Human Behavioral Risk Ractors for Zoonotic Disease Transmission in Laikipia County, Kenya



Ashby, Elizabeth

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Emerging infectious diseases (EIDs) are a significant threat to global security and human wellbeing. A majority of EIDs affecting humans are zoonotic, or originating from animals. Human risk of exposure to zoonotic pathogens is dependent on a variety of ecological and human behavioral factors, such as vector distribution and human-animal interaction. Mitigating the threat of EID spread is dependent on understanding the multifaceted drivers of disease and identifying potential outbreaks before they occur. The PREDICT project is a global effort to conduct surveillance and mitigation efforts in regions at high risk of disease emergence. Laikipia County, Kenya was selected as a PREDICT area of focus due to high rates of interaction between wildlife, humans, and livestock, which increases risk of disease spillover. Questionnaires were distributed among five communities within Laikipia. These surveys asked participants a series of questions about demographics, sanitation practices, and human-animal interactions. The objective of this thesis research was to analyze the survey data and identify trends in behaviors that may increase pathogen exposure risk. Data analysis was conducted in R with Chi-squared tests and LASSO regression. Each community was characterized by one of three different land use strategies. Results revealed that communities with the same land use system express similar reports of high-risk behavior. Even so, variation was observed on an individual community basis. These results highlight the need to understand human behaviors and disease dynamics on a fine scale. Data from the PREDICT project will be used to develop intervention strategies, which must address specific behaviors within a local context. This study represents a growing body of research that aims to implement interdisciplinary studies to detect potential pandemic threats. Further research should combine quantitative and qualitative research to conduct holistic assessments of disease risk in order to develop relevant, tailored intervention strategies.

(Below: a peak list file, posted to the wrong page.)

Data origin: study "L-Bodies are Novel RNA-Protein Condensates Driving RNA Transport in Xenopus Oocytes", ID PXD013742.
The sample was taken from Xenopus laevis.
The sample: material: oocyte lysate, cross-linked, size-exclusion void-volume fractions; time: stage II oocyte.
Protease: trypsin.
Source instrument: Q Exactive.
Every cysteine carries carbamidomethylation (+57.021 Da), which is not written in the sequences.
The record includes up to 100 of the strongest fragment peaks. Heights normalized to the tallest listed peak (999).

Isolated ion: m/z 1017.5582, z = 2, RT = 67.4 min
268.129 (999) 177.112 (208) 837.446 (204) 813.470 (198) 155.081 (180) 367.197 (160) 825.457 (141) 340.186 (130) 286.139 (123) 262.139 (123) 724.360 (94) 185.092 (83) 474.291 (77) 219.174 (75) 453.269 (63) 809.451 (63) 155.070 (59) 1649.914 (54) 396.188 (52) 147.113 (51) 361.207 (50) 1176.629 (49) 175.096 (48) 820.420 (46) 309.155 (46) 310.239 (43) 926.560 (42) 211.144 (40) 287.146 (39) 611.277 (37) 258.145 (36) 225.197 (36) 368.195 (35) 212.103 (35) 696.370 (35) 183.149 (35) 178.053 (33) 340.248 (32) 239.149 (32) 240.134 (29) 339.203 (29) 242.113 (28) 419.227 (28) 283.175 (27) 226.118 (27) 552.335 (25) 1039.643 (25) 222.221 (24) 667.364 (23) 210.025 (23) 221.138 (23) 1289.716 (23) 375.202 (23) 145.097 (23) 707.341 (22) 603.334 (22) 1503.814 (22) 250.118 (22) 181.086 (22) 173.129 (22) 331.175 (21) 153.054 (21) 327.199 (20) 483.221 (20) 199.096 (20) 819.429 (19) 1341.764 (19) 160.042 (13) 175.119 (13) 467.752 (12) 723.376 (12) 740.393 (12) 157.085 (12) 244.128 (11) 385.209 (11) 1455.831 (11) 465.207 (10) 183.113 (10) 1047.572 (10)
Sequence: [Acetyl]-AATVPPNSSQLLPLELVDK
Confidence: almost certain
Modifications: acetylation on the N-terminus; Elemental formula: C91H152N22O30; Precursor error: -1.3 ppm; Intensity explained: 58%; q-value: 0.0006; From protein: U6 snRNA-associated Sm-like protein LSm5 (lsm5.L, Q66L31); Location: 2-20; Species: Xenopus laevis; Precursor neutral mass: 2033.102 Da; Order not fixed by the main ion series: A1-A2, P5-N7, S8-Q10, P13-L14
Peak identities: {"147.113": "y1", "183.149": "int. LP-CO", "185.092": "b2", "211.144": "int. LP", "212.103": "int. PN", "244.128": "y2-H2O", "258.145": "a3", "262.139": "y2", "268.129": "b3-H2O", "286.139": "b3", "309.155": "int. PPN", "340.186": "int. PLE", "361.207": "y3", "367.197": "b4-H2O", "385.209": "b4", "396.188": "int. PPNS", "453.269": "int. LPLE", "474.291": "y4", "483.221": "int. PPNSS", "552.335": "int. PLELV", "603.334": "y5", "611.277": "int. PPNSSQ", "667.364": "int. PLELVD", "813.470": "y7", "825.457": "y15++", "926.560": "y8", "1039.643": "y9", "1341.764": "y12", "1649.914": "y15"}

This thesis has been embargoed for 2 years and will not be available until April 2021 at the earliest.


Emerging infectious diseases, Land use, Kenya, Zoonoses, Exposure risk